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Anders Pryds, Birgit Sander, Michael Larsen; Characterization of Subretinal Fluid Leakage in Central Serous Chorioretinopathy. Invest. Ophthalmol. Vis. Sci. 2010;51(11):5853-5857. doi: 10.1167/iovs.09-4830.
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The purpose of the study was to determine which category of hydrodynamic phenomena the smokestack in central serous chorioretinopathy (CSC) most likely belongs to: leakage by diffusion or bulk flow.
Fluorescein angiograms of 13 eyes of 13 patients were reviewed and analyzed quantitatively. Two methods were used to assess the rate of fluid leakage. One was based on observation of the expansion rate of the bubble of stained fluid seen in the earliest phase of the angiogram, and the other one compared the area of the source of the leakage to the remaining area of retinal pigment epithelium (RPE) exposed to subretinal fluid, by using a standard value for RPE fluid resorption capacity per unit surface area and assuming that resorption equals leakage.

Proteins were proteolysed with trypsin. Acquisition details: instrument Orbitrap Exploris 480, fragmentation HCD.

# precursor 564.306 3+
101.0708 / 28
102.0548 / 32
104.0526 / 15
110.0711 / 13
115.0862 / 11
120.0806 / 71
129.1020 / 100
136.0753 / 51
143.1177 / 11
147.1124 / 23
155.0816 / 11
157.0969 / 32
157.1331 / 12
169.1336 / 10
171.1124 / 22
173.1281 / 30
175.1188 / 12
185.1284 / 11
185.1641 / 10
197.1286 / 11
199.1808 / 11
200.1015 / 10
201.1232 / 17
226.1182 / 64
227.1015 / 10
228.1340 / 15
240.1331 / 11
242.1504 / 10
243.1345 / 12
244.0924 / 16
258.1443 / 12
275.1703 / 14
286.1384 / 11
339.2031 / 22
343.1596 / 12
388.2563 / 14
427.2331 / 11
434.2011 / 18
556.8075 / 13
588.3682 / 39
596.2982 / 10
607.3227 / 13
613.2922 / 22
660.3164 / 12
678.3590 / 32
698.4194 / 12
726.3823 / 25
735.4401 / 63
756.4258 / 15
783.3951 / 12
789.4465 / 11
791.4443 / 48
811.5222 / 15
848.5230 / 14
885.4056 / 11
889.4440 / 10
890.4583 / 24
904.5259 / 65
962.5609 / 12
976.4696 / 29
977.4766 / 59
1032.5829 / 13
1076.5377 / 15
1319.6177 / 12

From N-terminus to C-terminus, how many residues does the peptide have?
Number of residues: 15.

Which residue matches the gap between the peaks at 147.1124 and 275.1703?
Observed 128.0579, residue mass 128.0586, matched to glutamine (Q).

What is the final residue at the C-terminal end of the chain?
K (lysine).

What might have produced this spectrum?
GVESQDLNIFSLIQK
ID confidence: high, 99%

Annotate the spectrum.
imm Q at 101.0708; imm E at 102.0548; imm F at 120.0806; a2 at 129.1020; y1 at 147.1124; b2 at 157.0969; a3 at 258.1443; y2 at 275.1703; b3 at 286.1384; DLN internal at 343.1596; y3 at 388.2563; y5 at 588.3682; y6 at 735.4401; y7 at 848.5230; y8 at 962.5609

The mean rates of leakage were 16.2 μL/mm2/h (95% CI, 11.9–22.1) with the expanding-bubble method and 16.1 μL/mm2/h (95% CI, 12.0–21.7) with the area-of-resorption method (P = 0.95, linear correlation r = 0.94). The repeatability coefficient for both methods was 36.3%.
The study demonstrated sufficient overall agreement between the two methods of assessing leakage rates in smokestack CSC, with adequate repeatability. Leakage rates of the RPE lesions in smokestack CSC occurred at rates consistent with bulk fluid flow, rather than secretion and diffusion, indicating that the primary source of leaking fluid was not the RPE, but a segment of underlying choroidal vasculature.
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